• Cinnamon is Loaded With Antioxidants
  • Cinnamon Has Anti-Inflammatory Properties
  • Cinnamon May Cut the Risk of Heart Disease
  • Cinnamon Can Improve Sensitivity to The Hormone Insulin
  • Cinnamon Lowers Blood Sugar Levels and Has a Powerful Anti-Diabetic Effect
  • Cinnamon May Have Beneficial Effects on Neurodegenerative Diseases
  • Cinnamon May Be Protective Against Cancer
  • Cinnamon Helps Fight Bacterial and Fungal Infections
  • Cinnamon May Help Fight The HIV Virus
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Cinnamon: Health Benefits, Nutritional Information

Cinnamon is a spice that comes from the branches of wild trees that belong to the genus "Cinnamomum" - native to the Caribbean, South America, and Southeast Asia. There are two main types of cinnamon:
  • Ceylon cinnamon (Cinnamomum verum), often considered to be "true cinnamon"
  • Cassia cinnamon or Chinese cinnamon (Cinnamomum aromaticum), which originates from southern China, is typically less expensive than Ceylon cinnamon.
Due to the fact that Ceylon cinnamon is very expensive, most foods in the USA and Western Europe, including sticky buns, breads and other products use the cheaper Cassia cinnamon (dried Cassia bark). These days cinnamon is regarded as the second most popular spice, next to black pepper, in the United States and Europe. Cinnamon has been consumed since 2000 BC in Ancient Egypt, where it was very highly prized (almost considered to be a panacea). In medieval times doctors used cinnamon to treat conditions such as coughing, arthritis and sore throats.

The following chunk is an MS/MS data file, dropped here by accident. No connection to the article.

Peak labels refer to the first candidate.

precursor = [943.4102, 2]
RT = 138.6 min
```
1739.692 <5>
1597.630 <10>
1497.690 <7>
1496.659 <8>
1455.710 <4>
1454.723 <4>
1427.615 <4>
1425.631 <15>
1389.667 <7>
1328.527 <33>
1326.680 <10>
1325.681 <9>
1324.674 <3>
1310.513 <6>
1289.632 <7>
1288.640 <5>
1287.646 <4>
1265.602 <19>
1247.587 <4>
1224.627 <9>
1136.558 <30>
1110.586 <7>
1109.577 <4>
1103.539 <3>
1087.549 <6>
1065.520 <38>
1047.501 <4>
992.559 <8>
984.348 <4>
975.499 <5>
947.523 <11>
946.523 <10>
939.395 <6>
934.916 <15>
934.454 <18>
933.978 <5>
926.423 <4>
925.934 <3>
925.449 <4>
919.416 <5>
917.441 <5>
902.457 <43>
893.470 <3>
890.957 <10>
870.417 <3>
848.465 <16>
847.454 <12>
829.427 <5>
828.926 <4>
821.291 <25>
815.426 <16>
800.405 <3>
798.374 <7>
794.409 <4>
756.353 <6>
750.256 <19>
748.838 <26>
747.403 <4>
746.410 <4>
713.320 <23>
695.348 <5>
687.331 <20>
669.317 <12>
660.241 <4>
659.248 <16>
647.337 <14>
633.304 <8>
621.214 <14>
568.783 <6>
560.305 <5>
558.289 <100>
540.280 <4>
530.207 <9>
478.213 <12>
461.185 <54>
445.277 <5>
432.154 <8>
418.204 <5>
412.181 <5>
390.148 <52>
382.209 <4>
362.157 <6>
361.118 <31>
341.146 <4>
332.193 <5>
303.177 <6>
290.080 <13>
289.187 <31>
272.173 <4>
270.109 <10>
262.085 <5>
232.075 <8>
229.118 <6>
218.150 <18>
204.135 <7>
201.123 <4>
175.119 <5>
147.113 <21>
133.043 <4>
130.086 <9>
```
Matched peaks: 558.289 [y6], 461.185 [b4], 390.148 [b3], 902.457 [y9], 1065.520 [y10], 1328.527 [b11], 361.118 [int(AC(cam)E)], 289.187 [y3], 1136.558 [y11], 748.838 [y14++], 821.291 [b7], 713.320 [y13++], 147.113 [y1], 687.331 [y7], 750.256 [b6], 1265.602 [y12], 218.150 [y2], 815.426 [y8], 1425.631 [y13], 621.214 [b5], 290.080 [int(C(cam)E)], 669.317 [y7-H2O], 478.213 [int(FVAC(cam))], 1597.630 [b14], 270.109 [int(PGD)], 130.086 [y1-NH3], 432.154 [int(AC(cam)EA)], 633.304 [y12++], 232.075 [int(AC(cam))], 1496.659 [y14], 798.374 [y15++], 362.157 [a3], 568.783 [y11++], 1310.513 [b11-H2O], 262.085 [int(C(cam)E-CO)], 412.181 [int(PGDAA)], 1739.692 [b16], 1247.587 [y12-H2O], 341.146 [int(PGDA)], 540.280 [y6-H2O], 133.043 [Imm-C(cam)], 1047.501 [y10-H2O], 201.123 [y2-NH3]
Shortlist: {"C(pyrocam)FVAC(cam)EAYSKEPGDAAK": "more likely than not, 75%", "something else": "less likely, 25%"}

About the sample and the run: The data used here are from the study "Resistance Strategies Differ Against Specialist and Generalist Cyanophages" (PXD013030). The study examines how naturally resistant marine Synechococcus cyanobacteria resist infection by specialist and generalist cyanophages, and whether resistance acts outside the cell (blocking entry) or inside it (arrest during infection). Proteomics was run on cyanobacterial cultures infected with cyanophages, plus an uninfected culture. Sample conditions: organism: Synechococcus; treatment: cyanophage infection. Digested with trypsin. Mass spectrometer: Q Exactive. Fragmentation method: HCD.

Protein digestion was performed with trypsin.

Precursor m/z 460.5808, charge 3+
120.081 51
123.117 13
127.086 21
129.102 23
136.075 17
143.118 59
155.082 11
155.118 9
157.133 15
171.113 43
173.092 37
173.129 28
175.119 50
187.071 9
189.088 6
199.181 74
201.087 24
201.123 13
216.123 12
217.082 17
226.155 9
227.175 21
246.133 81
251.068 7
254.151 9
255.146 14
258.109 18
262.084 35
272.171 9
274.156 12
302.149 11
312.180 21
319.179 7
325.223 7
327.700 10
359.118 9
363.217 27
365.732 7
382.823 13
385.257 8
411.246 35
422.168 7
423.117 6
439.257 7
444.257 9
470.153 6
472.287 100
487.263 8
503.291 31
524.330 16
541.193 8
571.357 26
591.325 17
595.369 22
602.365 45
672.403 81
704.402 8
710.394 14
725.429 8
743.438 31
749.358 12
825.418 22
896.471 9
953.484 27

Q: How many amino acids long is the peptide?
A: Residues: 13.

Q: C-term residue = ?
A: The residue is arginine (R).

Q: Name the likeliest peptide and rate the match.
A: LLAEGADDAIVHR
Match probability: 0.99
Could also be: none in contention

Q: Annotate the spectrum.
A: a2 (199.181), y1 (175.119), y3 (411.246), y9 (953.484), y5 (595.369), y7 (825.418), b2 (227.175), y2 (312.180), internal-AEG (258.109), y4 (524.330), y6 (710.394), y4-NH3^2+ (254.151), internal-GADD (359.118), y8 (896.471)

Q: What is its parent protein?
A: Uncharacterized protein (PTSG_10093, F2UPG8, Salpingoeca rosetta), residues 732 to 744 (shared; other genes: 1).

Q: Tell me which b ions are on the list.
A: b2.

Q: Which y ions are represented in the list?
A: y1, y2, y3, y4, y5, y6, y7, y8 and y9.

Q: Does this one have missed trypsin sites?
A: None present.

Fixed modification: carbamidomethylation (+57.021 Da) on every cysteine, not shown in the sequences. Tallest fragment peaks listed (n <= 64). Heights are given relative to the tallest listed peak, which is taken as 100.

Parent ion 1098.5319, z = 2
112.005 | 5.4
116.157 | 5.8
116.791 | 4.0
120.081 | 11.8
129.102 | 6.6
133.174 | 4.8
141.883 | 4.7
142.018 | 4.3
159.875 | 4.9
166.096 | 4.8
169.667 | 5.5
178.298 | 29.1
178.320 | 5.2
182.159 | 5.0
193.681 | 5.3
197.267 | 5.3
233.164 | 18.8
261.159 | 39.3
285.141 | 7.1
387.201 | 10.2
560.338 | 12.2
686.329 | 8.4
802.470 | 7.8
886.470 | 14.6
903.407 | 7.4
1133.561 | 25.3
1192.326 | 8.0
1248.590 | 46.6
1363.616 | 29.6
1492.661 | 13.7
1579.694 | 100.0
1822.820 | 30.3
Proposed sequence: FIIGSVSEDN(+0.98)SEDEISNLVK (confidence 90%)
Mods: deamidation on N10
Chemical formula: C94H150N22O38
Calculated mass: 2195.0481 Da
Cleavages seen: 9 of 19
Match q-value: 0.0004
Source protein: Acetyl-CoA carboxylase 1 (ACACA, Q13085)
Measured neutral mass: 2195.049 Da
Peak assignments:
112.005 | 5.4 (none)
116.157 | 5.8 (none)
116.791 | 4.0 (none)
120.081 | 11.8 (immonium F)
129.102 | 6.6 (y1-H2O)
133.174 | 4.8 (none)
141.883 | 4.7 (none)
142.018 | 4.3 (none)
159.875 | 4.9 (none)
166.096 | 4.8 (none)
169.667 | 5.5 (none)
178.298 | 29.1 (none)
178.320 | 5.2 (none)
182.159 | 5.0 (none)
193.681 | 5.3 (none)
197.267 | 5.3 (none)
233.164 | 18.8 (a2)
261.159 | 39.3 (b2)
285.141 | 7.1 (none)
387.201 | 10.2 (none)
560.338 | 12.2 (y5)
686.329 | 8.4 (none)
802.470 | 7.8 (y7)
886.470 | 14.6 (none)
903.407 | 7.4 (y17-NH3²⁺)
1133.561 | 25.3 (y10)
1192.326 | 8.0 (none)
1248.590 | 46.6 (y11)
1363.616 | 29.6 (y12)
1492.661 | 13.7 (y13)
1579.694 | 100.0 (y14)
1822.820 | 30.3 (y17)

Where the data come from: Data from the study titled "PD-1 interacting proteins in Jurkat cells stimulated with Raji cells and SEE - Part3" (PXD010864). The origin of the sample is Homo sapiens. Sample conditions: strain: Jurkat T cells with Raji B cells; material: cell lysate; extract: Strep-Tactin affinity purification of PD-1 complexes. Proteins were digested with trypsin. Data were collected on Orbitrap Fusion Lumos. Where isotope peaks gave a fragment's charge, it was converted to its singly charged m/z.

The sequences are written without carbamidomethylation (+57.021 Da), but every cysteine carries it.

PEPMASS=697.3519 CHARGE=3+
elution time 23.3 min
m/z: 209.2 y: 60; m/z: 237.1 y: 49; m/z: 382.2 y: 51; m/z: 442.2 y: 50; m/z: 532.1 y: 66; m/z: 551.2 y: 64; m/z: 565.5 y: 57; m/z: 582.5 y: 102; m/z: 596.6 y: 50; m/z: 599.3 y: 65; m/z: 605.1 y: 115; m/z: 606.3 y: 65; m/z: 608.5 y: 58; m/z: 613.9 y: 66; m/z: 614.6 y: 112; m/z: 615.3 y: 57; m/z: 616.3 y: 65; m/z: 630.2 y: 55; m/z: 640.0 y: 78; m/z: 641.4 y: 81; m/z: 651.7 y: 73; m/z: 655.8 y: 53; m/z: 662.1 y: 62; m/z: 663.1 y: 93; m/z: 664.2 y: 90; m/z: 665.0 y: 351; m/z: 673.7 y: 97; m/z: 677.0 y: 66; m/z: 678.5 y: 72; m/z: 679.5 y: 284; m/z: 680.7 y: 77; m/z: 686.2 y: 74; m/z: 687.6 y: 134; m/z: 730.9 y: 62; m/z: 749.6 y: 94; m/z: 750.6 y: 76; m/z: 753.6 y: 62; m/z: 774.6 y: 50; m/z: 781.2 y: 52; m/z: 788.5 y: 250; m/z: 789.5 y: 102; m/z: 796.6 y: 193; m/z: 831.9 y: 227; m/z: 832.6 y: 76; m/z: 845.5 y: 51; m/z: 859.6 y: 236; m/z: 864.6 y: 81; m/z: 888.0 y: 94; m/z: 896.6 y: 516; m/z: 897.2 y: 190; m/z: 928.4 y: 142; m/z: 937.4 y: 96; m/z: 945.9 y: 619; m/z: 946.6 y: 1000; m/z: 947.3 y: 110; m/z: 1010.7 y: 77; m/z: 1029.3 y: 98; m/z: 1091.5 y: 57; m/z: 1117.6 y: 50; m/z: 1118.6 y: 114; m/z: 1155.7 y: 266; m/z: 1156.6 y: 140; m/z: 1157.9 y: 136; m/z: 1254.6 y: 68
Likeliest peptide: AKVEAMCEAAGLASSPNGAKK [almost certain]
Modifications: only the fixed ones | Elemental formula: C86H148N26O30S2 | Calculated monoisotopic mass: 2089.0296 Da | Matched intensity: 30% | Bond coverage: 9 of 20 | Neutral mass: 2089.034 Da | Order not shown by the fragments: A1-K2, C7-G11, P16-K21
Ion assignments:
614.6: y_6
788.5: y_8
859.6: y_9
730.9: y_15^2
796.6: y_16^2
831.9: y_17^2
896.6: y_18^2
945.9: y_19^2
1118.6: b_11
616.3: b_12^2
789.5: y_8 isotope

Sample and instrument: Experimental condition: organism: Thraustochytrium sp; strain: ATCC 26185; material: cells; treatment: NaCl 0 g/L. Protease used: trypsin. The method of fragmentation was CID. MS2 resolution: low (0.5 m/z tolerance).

Modern research indicates that cinnamon may have some beneficial health properties. Having said that, it is important to recognise that more research and evidence is needed before we can say conclusively that cinnamon has these health benefits.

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Cinnamon, ground - The World's Healthiest Foods

Although available throughout the year, the fragrant, sweet and warm taste of cinnamon is a perfect spice to use during the winter months.

Cinnamon has a long history both as a spice and as a medicine. It is the brown bark of the cinnamon tree, which is available in its dried tubular form known as a quill or as ground powder. The two varieties of cinnamon, Chinese and Ceylon, have similar flavor, however the cinnamon from Ceylon is slightly sweeter, more refined and more difficult to find in local markets.